The table has passed by descent in the Wrey family of Tawstock Hall, North Devon. The present house was largely built after a disastrous fire in 1786 or 1787, although the family or their ancestors have held the estate since the mid-15th century. Until the mid-17th century the estate was the central part of the vast North Devon holdings of the Bourchier Earls of Bath, with their tombs at Tawstock itself. Those Earls of Bath were also Lords Fitzwarine (pronounced Fitzwarren). With the death of the 4th Earl of Bath in 1637 without a son, the Barony of Fitzwarine lapsed. The Earldom continued in the person of a cousin until 1654 when he too died without children. The estates of the 5th Earl of Bath were divided among his three daughters. One of the daughters was first married to the 2nd Earl of Middlesex. On his death she remarried Sir Chichester Wrey (d.1668), bringing the estate of Tawstock to that family. Lady Wrey, née Bourchier olim Lady Middlesex, died in 1662. This table almost certainly dates from post-1660 and it seems probable that its carving and its coat-of-arms (the only one ever applied) were created by the next generation to emphasise the antiquity of their family.
The table was presumably originally a stand for a magnificent cabinet. The palm-flowered escutcheon is ensigned with coronets borne at the side by youthful satyrs perched among fruit-and-flower festoons emblematic of the Golden Age of Peace and Plenty. More coronets are borne at the side by youthful genii, while festive lions emerge from the legs scrolled and acanthus-wrapped corner trusses.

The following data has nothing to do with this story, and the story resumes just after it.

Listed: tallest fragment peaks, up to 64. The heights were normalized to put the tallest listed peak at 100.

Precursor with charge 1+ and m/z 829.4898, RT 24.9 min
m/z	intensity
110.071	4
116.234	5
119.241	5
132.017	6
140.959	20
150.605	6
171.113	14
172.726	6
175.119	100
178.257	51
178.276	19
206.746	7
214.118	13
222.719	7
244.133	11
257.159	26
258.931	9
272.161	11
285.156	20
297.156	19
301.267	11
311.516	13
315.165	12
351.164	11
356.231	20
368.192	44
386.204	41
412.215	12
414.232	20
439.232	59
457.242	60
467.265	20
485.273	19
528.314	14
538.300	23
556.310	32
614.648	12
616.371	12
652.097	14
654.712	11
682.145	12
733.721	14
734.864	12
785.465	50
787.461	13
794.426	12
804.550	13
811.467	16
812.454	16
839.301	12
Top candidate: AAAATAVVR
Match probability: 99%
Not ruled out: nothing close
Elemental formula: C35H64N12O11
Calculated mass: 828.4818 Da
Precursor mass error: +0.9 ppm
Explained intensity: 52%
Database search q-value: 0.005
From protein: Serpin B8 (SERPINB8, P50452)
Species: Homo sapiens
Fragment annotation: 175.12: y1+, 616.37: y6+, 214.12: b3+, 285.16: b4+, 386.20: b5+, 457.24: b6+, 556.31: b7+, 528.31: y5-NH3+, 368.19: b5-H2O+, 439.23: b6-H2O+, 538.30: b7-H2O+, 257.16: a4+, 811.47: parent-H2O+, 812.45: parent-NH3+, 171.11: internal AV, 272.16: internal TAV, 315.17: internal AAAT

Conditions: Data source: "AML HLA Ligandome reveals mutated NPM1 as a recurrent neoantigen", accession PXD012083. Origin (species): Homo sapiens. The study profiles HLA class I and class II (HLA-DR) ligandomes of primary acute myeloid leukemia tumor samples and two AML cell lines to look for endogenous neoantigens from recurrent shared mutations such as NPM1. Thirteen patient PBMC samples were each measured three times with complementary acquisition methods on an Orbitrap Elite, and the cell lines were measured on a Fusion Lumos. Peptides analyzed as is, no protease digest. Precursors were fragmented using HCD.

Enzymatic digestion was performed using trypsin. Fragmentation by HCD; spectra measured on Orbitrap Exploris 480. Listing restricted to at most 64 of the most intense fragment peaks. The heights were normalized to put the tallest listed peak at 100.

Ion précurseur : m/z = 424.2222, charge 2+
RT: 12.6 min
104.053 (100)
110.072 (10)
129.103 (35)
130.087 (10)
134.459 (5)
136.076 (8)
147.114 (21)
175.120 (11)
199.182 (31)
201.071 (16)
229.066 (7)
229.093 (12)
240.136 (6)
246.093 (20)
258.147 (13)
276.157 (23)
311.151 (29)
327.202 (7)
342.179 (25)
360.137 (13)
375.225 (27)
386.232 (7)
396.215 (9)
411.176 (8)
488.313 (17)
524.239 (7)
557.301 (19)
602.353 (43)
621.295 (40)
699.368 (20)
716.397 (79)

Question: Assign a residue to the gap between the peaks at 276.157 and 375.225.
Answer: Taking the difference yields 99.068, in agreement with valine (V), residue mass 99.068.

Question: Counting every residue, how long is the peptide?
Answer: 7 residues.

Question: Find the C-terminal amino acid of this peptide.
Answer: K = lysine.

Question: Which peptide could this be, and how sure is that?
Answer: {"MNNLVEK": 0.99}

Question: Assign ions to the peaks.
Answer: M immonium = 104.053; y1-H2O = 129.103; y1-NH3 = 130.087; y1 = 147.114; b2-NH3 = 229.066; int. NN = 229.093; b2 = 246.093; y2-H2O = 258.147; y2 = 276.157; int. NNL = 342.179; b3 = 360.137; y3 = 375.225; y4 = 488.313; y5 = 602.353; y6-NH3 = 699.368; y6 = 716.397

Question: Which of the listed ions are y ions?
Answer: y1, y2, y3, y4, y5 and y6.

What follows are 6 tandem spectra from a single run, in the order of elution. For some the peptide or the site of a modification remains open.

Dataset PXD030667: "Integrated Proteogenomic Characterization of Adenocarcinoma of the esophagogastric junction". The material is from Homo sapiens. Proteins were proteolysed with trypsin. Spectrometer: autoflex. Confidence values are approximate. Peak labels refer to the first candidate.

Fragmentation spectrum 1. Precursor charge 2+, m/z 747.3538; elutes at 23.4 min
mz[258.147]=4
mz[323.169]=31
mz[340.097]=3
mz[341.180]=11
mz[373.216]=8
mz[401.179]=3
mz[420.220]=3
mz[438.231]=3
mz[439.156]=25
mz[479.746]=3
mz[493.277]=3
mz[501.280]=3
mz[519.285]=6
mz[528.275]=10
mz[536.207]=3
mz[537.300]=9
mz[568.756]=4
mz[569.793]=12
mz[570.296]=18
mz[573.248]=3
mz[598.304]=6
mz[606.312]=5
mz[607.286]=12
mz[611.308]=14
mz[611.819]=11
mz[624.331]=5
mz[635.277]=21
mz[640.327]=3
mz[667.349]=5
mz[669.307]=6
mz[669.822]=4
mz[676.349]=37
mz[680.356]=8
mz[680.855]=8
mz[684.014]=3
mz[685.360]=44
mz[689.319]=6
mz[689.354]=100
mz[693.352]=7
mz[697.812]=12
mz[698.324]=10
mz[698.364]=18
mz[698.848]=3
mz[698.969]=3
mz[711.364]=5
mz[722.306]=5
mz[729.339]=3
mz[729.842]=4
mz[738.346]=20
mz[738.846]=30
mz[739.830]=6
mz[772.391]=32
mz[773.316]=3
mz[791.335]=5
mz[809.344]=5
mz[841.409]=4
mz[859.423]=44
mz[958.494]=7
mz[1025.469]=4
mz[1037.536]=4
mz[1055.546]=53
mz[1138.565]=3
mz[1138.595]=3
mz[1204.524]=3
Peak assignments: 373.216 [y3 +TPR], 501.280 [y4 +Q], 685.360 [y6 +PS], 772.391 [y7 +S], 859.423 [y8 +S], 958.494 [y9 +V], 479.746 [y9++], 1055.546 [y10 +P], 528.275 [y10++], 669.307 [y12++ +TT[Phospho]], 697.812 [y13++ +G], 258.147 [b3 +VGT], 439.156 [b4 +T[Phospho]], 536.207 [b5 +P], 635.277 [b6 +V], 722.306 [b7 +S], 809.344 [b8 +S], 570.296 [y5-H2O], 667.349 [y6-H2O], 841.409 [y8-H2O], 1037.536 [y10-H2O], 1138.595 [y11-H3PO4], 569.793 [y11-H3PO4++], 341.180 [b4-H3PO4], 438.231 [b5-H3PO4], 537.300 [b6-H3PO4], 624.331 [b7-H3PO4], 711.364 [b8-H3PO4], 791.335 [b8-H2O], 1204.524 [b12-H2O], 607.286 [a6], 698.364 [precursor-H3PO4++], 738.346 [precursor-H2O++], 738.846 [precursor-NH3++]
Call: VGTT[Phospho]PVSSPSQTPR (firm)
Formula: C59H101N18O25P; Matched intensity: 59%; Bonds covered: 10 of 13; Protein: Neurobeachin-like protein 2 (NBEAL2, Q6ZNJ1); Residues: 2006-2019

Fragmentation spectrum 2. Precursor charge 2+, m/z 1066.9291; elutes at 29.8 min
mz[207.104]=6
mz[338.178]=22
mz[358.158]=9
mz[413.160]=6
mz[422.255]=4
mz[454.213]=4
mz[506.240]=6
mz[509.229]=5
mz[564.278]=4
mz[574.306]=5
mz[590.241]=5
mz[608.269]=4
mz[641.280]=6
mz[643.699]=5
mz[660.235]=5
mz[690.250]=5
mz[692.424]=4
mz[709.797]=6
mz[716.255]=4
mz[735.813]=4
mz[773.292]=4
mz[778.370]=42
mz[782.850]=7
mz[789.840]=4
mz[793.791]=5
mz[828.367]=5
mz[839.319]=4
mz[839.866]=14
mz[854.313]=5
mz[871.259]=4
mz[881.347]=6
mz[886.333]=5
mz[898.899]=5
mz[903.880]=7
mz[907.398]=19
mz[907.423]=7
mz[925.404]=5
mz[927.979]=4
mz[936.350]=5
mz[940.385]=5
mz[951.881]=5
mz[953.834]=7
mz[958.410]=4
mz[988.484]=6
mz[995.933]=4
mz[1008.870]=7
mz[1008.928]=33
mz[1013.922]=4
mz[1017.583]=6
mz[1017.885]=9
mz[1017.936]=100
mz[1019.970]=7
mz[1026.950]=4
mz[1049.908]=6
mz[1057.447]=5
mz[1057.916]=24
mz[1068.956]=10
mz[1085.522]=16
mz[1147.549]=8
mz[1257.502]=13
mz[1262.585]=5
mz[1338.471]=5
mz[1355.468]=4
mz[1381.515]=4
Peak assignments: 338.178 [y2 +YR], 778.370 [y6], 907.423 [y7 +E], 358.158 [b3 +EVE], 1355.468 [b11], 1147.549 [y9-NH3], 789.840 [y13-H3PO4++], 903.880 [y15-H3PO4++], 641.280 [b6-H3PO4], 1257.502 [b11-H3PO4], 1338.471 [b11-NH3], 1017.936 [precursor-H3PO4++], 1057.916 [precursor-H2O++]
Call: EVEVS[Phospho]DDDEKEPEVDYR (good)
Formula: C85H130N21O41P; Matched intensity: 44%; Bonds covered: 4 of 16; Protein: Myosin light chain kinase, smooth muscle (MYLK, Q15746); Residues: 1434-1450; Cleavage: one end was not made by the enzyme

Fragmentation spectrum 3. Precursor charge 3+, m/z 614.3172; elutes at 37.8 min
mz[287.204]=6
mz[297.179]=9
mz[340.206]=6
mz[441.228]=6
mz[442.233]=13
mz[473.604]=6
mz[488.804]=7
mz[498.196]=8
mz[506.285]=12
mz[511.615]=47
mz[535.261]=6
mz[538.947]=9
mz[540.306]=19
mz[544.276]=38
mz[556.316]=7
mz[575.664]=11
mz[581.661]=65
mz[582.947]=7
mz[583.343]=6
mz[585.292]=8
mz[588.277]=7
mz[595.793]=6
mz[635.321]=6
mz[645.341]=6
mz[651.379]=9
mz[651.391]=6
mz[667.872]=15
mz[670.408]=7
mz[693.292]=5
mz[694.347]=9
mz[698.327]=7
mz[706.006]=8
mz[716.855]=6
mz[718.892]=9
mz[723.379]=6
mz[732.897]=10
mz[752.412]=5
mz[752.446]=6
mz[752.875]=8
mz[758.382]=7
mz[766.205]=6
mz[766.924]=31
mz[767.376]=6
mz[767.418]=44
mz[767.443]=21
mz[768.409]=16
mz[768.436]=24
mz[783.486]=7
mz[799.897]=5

THE MARBLE TOP
The marble top is certainly Italian as it is made on a ground of peperino stone, a type of volcanic rock typical of 18th century Roman table tops. The Roman tops of the Borghese tables, sold in these Rooms, 5 July 2001, lot 50, were on the same ground. Sir Bourchier Wrey, 6th Bt. (c.1714-84) undertook an extensive Grand Tour in 1737-40 and was in Rome at Easter 1740.
Paint tests show that this table has been painted seven times. The original decoration was white, followed by four more of white, or pale grey. The change to dark colours probably took place at the end of the 19th century. The table was first painted dark brown and then twice black.
There is just one paint scheme on the coat-of-arms itself. The blue is Prussian blue, the red is vermilion and the green is a mixture of Prussian blue and ochre.
A copy of the full paint test is available on request.